• The Economics of Sin: Rational Choice or No Choice at all?

      Cameron, Samuel (2002)
      The Economics of Sin examines the definition and evolution of sin from the perspective of rational choice economics, yet is conscious of the limitations of such an approach. The author argues that because engaging in activities deemed to be sinful is an act of choice, it can therefore be subject to the logic of choice in the economic model. The book considers the formation of religions, including the new age revival of `wicca¿, as regulators of the quasi-market in sins, and goes on to appraise the role of specific sins such as lying, envy, jealousy, greed, lust, sloth, and waste in individual markets and in macroeconomic activity. Empirical evidence on issues such as cannibalism, capital punishment, addiction, adultery and prostitution is also explored. Samuel Cameron concludes that a large percentage of economic activity is intimately connected with forms of sin which are in some circumstances highly beneficial to the functioning of markets, particularly in the presence of market failure. This innovative, interdisciplinary study of the institution of sin will be of enormous interest to a wide-ranging readership, including researchers and teachers of economics, sociology and theology. It will also be of importance for anthropologists and philosophers.
    • Killing for Money and the Economic Theory of Crime

      Cameron, Samuel (2014)
      There is a large literature on the economics of crime and punishment, yet surprisingly little attention is paid to the receipt of money for crime. “Contract killing” is surprisingly neglected not only by economists but also by social scientists in general. In this paper, I look at the case not of professional gangster “hitmen” but of individuals who have found themselves in a position where they wish to have a killing carried out. This discussion does not condone the practice any more than an economic analysis of suicide is an inducement to individuals to kill themselves. To the lay reader, the cases where an individual feels the need to pay for killing may seem to be such that rationality is not a likely form of behaviour. However, the economics of crime has adopted the use of the rationality postulate as a heuristic for all types of crime.
    • Metal signals and labour market disadvantage: Empirical evidence on visible body piercings and gay men in the UK

      Cameron, Samuel; Collins, A.; Hickson, F. (2009)
      Purpose – The purpose of this paper is to explore the role of visible body piercings (VBP) in explaining the extent of self‐reported workplace sexual orientation discrimination. Design/methodology/approach – Using the 2002 wave of the UK Gay Mens’ Sex Survey, OLS and logit equations are estimated to analyse the extent of self‐reported denial of job opportunities. Findings – The possession of visible body piercings is shown to increase the level of discriminatory activity. There is evidence that tongue piercings are the major contributory type of body decoration. The overall effect is seemingly ameliorated for those gay men who engage in more extensive concealment effort with regard to their sexual orientation. Research limitations/implications – The sample is to some extent self‐selecting, which may affect the results. Further studies using alternative methodologies would be required to explore this issue. Practical implications – This paper sheds light on the importance, or otherwise, of presumed visual clues such as body piercing in triggering discriminatory behaviour towards gay men. Originality/value – This is the first study to examine the self‐reported experience of post‐entry discrimination by gay men using a major national survey comprising over 15,000 observations.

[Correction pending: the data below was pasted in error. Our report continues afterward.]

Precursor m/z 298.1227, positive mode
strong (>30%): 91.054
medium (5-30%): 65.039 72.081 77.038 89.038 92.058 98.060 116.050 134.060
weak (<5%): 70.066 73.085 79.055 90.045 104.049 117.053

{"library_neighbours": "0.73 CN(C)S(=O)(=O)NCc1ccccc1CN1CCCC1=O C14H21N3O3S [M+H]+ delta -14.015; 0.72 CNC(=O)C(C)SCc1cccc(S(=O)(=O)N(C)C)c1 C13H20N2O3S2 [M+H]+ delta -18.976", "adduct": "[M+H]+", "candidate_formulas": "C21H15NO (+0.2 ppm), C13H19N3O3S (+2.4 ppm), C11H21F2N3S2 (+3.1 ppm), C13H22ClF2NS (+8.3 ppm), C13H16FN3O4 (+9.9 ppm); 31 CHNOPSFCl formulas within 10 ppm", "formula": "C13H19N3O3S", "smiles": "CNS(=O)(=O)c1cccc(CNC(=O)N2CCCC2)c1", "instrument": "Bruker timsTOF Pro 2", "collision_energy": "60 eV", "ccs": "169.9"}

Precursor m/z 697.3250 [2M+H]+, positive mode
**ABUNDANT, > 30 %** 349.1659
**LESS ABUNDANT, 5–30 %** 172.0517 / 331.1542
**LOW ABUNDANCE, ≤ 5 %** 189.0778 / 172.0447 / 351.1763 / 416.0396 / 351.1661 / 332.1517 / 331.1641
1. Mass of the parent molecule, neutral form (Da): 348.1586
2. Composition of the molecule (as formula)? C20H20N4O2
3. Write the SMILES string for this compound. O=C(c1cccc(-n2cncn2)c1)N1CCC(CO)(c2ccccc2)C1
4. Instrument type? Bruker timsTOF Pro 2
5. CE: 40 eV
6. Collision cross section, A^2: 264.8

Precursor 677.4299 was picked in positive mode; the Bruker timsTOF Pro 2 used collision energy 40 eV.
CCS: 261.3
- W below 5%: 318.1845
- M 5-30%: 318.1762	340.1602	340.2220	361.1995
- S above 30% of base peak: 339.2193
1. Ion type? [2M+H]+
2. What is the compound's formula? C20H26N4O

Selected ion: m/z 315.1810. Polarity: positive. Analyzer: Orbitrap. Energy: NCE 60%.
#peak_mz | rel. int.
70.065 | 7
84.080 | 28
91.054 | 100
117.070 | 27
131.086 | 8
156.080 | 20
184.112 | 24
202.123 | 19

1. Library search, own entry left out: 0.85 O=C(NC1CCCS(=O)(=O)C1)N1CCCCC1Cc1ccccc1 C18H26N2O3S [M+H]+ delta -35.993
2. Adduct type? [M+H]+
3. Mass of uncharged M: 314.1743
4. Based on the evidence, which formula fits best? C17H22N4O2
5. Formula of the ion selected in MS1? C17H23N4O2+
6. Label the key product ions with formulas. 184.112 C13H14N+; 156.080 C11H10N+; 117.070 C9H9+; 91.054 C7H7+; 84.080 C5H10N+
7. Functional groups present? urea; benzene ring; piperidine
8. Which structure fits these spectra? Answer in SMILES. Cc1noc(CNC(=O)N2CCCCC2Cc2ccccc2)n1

• Music in the Marketplace. A Social Economics Approach

      Cameron, Samuel (2015)
      Much recent economic work on the music industry has been focused on the impact of technology on demand, with predictions being made of digital copyright infringement leading to the demise of the industry. In fact, there have always been profound cyclical swings in music media sales owing to the fact that music always has been, and continues to be, a discretionary purchase. This entertaining and accessible book offers an analysis of the production and consumption of music from a social economics approach. Locating music within the economic analysis of social behaviour, this books guides the reader through issues relating to production, supply, consumption and trends, wider considerations such as the international trade in music, and in particular through divisions of age, race and gender. Providing an engaging overview of this fascinating topic, this book will be of interest and relevance to students and scholars of cultural economics, management, musicology, cultural studies and those with an interest in the music industry more generally.
    • Space, Risk and Opportunity: The Evolution of Paid Sex Markets

      Cameron, Samuel (2004)
      The emergence of paid sex markets is a product of various locational economies. By this it is meant that coherent paid sex markets are intimately linked with various economies of agglomeration, synergy, complementarity and 'laddering' whereby an entrant to paid sex consumption may progress from low intimacy/low value added products to those of higher intimacy/higher value added. Physical clustering of traded sex commodities can also enhance the progression of the consumer's ladder by heightening the stimulus to enter such markets for the first time. This paper discusses the above factors in the context of the economic theory of clubs with particular reference to the use of zoning ordinances to control the location of adult entertainment providers
    • The economics of hate

      Cameron, Samuel (2009)